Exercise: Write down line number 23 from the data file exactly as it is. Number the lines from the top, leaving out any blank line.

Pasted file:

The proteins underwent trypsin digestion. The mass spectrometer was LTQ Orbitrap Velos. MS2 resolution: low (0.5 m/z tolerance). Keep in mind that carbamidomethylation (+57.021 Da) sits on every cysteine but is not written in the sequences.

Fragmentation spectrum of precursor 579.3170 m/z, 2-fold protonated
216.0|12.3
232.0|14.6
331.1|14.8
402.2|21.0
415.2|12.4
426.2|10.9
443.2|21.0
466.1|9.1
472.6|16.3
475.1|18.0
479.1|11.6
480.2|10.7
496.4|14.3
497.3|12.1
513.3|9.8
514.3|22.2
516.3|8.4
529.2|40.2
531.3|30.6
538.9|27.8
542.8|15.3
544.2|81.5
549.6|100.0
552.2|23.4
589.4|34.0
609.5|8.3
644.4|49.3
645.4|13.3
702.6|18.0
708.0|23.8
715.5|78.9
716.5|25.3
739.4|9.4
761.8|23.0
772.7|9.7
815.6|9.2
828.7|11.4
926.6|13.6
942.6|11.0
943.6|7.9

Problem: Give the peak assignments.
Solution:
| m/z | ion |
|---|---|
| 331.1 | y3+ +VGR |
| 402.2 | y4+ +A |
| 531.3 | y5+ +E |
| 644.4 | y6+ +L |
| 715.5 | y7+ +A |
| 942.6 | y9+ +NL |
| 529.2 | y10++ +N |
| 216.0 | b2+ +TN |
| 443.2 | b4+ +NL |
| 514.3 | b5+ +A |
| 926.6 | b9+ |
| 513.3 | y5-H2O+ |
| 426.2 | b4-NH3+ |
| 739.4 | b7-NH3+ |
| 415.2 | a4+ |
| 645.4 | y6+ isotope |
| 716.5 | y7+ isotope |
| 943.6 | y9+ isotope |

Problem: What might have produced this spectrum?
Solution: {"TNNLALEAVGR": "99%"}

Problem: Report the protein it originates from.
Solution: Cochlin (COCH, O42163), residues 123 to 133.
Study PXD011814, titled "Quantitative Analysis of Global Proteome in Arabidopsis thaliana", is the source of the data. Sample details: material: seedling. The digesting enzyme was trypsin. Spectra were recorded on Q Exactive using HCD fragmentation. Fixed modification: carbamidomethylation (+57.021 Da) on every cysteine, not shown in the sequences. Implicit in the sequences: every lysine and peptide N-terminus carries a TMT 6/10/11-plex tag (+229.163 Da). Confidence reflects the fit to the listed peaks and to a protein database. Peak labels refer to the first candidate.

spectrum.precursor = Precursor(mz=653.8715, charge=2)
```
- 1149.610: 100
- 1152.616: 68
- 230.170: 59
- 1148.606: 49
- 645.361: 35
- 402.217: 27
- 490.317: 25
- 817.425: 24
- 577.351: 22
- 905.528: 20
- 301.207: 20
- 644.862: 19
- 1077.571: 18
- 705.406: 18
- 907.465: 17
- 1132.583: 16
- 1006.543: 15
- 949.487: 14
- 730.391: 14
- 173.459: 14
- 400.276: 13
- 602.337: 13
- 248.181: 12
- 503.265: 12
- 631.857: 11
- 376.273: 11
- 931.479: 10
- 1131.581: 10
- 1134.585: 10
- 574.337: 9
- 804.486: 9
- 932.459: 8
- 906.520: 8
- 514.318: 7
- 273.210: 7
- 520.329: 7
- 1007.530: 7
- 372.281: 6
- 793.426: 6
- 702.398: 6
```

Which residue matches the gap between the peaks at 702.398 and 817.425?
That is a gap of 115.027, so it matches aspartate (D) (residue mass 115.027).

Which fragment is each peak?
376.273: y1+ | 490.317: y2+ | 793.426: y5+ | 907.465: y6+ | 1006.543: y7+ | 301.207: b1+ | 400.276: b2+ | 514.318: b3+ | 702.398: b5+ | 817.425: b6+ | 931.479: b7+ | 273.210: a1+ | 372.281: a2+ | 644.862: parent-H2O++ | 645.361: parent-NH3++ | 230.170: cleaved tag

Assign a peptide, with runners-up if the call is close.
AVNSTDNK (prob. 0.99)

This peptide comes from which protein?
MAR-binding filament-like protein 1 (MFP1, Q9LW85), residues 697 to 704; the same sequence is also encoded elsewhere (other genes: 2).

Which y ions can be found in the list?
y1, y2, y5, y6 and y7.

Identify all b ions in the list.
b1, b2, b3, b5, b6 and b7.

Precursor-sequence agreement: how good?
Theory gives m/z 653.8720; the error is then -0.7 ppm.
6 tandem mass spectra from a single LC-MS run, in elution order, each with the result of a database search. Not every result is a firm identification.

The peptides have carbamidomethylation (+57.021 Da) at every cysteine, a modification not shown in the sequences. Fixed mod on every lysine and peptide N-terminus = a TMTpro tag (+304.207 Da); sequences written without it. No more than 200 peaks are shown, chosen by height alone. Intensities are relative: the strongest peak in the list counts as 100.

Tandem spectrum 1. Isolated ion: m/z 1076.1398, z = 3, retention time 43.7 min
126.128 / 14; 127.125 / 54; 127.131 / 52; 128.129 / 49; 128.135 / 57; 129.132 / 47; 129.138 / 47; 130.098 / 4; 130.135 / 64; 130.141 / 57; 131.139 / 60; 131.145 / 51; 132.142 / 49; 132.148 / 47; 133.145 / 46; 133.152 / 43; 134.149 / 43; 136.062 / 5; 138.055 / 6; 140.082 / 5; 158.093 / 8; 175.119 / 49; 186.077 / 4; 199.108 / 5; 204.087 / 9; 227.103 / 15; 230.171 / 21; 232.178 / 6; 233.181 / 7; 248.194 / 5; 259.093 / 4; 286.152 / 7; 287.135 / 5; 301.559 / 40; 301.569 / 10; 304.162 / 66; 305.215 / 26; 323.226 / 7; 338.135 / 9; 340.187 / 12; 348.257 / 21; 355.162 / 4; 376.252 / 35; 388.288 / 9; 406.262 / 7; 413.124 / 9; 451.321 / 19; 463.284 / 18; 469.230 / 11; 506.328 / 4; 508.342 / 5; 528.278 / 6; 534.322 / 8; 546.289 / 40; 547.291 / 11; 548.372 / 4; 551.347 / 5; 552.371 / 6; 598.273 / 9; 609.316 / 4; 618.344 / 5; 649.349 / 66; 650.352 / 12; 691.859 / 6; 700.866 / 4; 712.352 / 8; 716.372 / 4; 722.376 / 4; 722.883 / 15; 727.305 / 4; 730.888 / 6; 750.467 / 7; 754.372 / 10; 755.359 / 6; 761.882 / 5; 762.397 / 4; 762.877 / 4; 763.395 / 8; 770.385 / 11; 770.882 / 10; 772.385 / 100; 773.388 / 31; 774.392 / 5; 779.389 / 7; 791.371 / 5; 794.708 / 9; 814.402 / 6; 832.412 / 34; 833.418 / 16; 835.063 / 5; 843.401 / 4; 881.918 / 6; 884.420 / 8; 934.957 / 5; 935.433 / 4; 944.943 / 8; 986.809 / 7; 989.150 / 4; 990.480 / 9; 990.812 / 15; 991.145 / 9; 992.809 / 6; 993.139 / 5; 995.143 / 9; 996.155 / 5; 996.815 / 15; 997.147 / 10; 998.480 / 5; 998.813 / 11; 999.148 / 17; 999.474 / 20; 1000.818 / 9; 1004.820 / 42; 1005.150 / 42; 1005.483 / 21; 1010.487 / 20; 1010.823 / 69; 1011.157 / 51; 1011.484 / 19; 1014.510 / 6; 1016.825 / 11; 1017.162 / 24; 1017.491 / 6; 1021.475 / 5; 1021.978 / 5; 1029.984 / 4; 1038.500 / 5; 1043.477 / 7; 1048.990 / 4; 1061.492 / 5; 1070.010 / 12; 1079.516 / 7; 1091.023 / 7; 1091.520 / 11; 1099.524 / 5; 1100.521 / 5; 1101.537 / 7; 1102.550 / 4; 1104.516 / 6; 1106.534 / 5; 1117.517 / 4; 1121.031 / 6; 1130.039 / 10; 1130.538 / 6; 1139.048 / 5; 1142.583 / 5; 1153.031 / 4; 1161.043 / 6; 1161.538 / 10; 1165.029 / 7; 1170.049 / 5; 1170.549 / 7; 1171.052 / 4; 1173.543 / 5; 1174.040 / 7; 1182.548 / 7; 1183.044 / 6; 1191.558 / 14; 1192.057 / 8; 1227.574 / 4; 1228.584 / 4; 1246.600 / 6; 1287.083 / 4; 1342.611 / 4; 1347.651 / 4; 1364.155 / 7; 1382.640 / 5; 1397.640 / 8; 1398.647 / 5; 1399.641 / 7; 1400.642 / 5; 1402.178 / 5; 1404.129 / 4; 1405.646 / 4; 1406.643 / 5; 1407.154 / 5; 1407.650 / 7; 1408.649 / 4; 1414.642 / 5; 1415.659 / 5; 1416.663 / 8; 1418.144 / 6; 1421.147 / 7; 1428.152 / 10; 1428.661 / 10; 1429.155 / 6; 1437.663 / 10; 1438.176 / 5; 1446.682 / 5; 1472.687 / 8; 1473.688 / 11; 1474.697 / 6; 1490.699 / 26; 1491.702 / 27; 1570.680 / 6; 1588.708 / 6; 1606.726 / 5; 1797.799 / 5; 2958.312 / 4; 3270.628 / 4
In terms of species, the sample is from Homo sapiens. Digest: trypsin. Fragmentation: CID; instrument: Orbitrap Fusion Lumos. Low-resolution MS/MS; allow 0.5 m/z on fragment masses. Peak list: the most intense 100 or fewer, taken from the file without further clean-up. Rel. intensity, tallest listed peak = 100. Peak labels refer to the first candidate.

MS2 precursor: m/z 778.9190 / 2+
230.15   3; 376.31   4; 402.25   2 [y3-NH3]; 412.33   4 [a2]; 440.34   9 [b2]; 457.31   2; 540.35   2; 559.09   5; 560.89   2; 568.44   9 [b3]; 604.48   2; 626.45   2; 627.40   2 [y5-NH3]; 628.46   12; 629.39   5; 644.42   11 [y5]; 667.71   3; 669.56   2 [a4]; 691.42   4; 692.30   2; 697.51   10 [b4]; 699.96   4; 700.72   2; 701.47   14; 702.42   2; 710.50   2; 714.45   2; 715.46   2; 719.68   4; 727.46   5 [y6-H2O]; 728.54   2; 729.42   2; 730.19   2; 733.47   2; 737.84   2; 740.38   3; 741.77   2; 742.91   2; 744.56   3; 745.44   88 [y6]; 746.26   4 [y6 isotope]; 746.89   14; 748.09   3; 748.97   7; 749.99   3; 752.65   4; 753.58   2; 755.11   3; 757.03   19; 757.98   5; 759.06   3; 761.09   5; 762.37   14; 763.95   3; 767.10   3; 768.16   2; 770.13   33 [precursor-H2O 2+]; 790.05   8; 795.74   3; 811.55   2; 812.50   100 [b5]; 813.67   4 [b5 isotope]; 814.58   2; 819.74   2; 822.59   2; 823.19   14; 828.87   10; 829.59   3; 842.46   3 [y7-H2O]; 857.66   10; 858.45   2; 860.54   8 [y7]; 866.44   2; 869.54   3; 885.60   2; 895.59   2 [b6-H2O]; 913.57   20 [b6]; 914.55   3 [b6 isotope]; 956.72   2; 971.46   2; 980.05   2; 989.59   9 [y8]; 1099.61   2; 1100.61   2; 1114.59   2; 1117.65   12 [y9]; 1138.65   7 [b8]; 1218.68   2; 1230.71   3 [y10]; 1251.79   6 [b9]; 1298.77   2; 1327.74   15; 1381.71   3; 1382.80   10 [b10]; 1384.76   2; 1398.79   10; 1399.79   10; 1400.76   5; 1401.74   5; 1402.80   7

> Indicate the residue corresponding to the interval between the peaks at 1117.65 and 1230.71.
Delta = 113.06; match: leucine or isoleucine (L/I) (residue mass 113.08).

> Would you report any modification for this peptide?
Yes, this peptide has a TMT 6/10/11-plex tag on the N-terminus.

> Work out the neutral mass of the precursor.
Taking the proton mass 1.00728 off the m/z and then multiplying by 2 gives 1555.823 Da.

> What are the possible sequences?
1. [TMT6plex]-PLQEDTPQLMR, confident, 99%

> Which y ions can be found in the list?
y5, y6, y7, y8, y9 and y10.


542.8|15.3